Three Things to Know About the Economy This Week

It’s Friday and that means it’s time to review the latest economic data and identify which pockets of the economy are heating up and which are slowing down. Don’t worry about catching every headline and every report throughout the week–I recap all of the most important news impacting your wealth right here every Friday. Let’s take a look at this week’s big headlines…

Consumer Confidence

On Tuesday, The Conference Board announced that the Consumer Confidence Index rose 2.4% in August to 122.9, up from a 120.0 reading in July and marking the second highest reading since late 2000. Consumers’ more positive assessment of present conditions was the driving factor in the overall pickup in confidence. About 35% of consumers said current business conditions are “good,” a moderate improvement from 33% in July, and the number of those reporting business conditions as “bad” fell by about 3.0%. The index’s gains bodes well for the future of household spending and indicates that Americans feel optimistic about the overall economic picture.

Second-Quarter Gross Domestic Product

In its second estimate for second-quarter GDP, on Wednesday the Commerce Department reported that the U.S. economy grew at an annual rate of 3.0%, up from the advanced estimate of 2.6% and well above the 1.2% growth logged for first-quarter. This is the U.S. economy’s best performance since first-quarter 2015. This latest report indicates that the U.S. economy is entering the final quarter of 2017 with newfound momentum.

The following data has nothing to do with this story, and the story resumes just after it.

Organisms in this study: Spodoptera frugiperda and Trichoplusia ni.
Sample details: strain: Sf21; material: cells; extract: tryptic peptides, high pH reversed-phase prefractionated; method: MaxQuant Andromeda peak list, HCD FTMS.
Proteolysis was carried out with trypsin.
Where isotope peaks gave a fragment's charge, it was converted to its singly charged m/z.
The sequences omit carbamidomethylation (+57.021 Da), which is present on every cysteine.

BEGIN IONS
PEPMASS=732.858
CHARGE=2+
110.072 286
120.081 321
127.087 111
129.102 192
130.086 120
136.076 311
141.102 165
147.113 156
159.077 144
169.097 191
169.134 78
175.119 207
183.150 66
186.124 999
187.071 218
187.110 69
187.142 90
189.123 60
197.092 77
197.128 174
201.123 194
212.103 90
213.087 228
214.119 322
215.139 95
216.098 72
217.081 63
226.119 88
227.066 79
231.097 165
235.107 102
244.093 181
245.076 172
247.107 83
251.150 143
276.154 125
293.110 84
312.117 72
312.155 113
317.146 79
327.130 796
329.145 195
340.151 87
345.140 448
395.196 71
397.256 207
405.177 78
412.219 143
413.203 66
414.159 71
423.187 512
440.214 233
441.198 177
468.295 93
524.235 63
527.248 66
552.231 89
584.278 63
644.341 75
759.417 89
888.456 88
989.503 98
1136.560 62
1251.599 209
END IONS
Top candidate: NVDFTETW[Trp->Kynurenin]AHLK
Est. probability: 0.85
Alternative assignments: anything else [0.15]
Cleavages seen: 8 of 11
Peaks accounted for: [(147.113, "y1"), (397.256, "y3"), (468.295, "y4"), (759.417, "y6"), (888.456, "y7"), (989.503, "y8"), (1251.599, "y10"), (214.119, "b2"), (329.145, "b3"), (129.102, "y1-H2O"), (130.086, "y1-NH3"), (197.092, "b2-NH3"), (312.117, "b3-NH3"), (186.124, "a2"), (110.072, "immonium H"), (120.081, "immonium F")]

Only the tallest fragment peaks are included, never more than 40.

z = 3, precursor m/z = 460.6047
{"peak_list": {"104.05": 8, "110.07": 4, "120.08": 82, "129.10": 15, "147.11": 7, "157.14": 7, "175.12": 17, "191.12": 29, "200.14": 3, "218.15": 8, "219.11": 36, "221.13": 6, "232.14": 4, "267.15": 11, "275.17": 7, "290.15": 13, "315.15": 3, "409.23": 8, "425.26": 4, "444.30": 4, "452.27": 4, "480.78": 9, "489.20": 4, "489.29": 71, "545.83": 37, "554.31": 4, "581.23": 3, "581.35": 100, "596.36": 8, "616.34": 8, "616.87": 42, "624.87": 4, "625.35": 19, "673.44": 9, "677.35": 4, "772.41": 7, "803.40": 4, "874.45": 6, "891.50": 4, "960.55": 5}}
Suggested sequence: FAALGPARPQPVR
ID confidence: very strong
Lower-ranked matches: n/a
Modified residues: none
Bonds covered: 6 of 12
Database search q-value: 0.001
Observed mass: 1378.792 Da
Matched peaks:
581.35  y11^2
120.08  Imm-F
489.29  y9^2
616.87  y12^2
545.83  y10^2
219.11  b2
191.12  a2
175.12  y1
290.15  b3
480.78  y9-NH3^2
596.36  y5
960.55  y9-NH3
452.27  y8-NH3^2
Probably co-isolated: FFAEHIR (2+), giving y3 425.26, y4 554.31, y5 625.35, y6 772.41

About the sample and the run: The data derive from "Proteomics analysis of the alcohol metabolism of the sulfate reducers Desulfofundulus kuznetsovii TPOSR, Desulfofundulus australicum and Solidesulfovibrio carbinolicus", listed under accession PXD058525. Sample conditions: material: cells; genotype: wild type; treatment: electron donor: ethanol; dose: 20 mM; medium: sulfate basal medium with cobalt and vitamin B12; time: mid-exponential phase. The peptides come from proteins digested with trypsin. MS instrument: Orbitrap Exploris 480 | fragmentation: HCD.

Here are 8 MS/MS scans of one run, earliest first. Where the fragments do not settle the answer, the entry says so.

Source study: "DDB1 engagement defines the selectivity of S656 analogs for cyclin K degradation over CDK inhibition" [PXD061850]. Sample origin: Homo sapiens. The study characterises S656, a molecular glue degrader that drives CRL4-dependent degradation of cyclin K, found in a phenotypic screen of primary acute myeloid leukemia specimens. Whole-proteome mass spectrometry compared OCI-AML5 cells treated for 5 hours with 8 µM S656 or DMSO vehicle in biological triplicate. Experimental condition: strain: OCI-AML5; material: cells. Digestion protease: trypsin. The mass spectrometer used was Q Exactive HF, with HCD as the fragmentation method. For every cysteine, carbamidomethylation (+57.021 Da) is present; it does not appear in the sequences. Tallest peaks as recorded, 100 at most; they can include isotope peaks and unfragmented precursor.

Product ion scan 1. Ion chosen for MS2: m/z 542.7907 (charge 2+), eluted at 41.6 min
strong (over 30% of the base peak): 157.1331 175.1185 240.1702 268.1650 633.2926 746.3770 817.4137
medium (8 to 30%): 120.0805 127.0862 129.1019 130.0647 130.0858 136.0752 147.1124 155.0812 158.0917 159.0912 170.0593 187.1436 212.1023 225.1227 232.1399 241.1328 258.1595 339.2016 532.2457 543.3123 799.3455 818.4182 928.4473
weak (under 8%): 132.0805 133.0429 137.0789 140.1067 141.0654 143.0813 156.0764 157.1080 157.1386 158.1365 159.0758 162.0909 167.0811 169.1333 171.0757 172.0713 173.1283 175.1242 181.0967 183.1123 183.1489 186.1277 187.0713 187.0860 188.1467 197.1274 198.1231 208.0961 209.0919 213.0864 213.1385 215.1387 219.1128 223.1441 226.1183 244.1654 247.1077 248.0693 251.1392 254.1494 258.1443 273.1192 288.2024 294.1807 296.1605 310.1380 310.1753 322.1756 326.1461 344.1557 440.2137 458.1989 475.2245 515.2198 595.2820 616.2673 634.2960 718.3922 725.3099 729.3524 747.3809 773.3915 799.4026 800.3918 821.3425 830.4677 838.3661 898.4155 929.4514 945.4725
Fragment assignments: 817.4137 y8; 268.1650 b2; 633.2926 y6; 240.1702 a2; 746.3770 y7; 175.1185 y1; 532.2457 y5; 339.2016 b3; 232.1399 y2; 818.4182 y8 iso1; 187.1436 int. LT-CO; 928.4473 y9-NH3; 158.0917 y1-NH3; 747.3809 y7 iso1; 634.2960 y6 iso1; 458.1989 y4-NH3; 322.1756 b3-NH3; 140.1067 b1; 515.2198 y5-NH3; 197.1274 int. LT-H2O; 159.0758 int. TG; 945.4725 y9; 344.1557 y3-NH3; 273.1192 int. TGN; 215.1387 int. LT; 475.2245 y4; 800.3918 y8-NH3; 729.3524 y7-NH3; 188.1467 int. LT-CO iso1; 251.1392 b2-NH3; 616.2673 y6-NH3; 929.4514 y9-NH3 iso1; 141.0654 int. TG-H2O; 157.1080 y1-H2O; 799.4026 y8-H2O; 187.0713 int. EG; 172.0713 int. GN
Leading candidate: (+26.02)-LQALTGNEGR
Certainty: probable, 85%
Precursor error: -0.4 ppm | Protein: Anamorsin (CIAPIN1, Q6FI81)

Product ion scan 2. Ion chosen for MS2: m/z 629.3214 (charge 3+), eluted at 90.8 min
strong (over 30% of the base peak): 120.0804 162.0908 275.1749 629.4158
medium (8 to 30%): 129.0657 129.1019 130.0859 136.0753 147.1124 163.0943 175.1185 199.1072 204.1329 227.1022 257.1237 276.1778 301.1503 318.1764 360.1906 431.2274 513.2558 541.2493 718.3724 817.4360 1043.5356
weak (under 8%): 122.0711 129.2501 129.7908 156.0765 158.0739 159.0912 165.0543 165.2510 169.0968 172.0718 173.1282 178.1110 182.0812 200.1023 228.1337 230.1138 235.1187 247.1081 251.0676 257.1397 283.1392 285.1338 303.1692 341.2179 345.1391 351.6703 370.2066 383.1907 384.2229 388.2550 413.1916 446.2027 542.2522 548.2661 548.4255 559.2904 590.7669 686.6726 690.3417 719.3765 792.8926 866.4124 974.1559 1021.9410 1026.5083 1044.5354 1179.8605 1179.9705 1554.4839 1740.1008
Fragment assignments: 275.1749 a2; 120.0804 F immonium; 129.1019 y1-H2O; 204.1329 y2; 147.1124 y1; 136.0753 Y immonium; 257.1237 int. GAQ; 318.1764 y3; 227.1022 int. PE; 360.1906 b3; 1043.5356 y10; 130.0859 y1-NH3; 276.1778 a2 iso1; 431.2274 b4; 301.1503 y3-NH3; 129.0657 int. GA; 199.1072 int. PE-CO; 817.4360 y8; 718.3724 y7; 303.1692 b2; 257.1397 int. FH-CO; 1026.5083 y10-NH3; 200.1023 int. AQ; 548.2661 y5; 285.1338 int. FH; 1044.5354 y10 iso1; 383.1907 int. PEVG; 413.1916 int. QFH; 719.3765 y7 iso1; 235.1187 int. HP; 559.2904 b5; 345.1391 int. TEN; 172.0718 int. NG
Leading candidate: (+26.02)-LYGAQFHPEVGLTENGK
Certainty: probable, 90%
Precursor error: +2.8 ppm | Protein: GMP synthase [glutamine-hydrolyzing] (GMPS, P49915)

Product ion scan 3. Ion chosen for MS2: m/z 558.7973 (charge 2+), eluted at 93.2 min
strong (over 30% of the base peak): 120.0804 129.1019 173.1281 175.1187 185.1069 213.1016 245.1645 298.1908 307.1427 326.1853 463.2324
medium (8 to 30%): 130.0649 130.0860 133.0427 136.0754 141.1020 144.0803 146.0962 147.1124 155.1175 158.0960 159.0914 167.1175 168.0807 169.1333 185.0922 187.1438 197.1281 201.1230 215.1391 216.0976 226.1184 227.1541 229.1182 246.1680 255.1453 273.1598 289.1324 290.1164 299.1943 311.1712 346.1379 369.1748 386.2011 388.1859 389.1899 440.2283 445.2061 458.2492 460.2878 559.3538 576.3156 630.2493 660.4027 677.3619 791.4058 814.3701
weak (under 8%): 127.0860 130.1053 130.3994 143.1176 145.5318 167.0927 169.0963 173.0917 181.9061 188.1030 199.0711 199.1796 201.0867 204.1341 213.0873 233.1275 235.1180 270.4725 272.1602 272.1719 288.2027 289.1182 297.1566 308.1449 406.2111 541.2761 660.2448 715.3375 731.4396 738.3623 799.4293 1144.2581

Unemployment Rate Report

On Friday, the Labor Department announced that 156,000 new payroll jobs were created in August, a little less than economists’ forecast of 170,000. The unemployment rate ticked up just a bit, to 4.4% from July’s rate of 4.3%. Average hourly earnings inched up $0.03 to $26.39 from $26.36 per hour. The labor force participation rate stayed the same as July, coming in at 62.9%. Overall, the details in the report are slightly soft but not discouraging. Job gains in manufacturing surged by 36,000, the unemployment rate remains historically low and August is known to be a lighter month for hiring. It is worth noting that payroll processor ADP reported more job growth than the Labor Department, announcing on Wednesday that 237,000 private payroll jobs were created in August. In the big scheme of things, both of the reports are favorable for the future path of the job market.

That’s all I have for you this week. I am encouraged by these results, and I am certainly grateful for something positive to look toward as we watch an unbelievable ordeal unfold from Hurricane Harvey. I’ll be in touch again next week with the latest ratings out of Portfolio Grader.

Have a great weekend,

Louis Navellier

Louis Navellier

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